When we play a game of ping-pong (especially with two balls at once), we move with astounding speed and precision without any conscious thought, reflection of decision. Our hands and our body (our fundamental reflexes) have an ingenuity that far surpasses the calculations of any conscious mind. This mystery of life is now given substance with a scientific study of the time lag it takes for information to become ‘conscious’, with implications for consciousness studies (or definitions of the word “consciousness”) in general. The bottom(less) line is – there is an unconscious or preconscious depth at subliminal layers of mind that is far more precise, fast and responsive than processes inherent to the ‘conscious’ brain.
What is consciousness? It’s an age old question: is it a continuous universal source, or a series of bits of information from outer stimuli compiled to create reality like the stream of a movie?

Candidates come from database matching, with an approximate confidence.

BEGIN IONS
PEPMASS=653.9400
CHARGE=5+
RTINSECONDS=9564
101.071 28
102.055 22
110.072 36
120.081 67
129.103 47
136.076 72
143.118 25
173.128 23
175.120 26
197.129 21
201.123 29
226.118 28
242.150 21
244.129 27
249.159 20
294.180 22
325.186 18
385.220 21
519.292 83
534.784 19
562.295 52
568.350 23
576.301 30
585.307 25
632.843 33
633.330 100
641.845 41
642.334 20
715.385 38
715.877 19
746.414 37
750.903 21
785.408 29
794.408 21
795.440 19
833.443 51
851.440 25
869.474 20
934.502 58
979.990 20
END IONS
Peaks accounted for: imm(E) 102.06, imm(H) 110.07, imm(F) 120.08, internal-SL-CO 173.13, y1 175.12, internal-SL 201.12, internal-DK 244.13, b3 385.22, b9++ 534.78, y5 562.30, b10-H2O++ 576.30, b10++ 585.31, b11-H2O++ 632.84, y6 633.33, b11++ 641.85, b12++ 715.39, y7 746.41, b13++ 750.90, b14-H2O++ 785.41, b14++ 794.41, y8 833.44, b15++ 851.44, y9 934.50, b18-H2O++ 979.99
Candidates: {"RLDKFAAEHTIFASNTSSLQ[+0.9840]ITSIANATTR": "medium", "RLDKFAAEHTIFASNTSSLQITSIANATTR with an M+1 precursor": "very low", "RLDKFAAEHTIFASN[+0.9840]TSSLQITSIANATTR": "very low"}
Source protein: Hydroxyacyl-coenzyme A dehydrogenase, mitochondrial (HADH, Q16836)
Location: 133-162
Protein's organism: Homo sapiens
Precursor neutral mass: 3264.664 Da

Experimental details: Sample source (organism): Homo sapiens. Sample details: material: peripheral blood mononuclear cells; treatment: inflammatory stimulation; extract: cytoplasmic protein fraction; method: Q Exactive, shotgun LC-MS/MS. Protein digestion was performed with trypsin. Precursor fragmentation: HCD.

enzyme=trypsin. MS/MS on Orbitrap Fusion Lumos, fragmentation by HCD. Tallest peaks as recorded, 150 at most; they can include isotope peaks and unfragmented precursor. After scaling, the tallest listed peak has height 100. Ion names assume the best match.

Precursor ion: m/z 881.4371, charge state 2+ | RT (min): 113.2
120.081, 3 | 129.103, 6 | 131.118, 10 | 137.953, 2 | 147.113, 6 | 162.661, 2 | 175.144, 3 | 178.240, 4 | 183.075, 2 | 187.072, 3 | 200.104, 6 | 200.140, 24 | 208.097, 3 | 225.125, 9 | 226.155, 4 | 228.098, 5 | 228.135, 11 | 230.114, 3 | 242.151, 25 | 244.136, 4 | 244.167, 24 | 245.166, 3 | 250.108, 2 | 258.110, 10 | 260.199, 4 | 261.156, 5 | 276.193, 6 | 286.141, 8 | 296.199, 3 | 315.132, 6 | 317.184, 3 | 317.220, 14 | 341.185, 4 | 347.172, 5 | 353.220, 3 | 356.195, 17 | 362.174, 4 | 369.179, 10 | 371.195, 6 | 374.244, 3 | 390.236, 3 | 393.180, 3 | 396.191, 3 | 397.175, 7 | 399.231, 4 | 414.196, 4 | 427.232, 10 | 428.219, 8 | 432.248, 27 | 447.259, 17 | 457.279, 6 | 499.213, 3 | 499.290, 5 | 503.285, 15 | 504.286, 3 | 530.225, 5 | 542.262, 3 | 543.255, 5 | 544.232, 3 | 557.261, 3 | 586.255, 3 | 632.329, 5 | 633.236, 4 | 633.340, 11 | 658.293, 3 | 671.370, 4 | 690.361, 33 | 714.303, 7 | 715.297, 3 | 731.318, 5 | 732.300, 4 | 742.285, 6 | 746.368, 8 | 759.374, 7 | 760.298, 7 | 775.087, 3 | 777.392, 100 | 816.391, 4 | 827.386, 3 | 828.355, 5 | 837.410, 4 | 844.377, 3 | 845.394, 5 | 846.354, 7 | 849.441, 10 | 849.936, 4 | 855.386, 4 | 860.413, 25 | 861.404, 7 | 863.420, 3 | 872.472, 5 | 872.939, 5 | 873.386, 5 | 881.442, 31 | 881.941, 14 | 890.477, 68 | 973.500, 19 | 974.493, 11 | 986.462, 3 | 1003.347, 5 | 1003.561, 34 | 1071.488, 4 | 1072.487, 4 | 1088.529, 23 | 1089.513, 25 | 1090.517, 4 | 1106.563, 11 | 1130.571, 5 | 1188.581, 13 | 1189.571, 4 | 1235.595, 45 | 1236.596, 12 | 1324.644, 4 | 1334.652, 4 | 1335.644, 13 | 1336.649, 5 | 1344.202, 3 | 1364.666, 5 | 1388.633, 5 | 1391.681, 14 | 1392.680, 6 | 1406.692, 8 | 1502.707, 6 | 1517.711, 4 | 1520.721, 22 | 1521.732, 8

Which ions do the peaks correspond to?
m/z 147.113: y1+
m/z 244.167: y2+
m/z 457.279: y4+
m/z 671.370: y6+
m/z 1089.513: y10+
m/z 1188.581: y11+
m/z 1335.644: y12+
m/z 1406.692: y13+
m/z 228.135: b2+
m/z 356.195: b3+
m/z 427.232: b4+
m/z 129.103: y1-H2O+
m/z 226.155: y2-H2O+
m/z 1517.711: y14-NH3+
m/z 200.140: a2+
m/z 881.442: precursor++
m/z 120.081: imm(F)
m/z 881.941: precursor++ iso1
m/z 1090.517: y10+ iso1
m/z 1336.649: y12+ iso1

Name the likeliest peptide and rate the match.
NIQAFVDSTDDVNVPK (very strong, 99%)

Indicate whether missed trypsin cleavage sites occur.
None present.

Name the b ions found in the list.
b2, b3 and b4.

Now, EPFL scientists have suggested a model of how the brain processes ‘unconscious’ information, proposing that consciousness arises only in intervals up to 400 milliseconds, with no consciousness in between. The work is published in PLOS Biology.
We experience the world as a seamless stream of percepts. However, intriguing illusions and recent experiments suggest that the world is not continuously translated into conscious perception. Instead, perception seems to operate in a discrete manner, just like movies appear continuous although they consist of discrete images. To explain how the temporal resolution of human vision can be fast compared to sluggish conscious perception, we propose a novel conceptual framework in which features of objects, such as their color, are quasi-continuously and unconsciously analyzed with high temporal resolution. Like other features, temporal features, such as duration, are coded as quantitative labels. When unconscious processing is “completed,” all features are simultaneously rendered conscious at discrete moments in time, sometimes even hundreds of milliseconds after stimuli were presented.
Source: PLOS Biology
While traditional science automatically takes the length of duration of a precept as an indicator of the generation of a portion of consciousness, from the bottom-up, a nondual view would be more likely to see the precept as a measure of the brain’s capacity to open as a channel of consciousness between inner and outer worlds. Still, the rhythm of the precept (its slowness of rapidity) would seem to correlate with the quickening of conscious perception experienced by many during processes of awakening.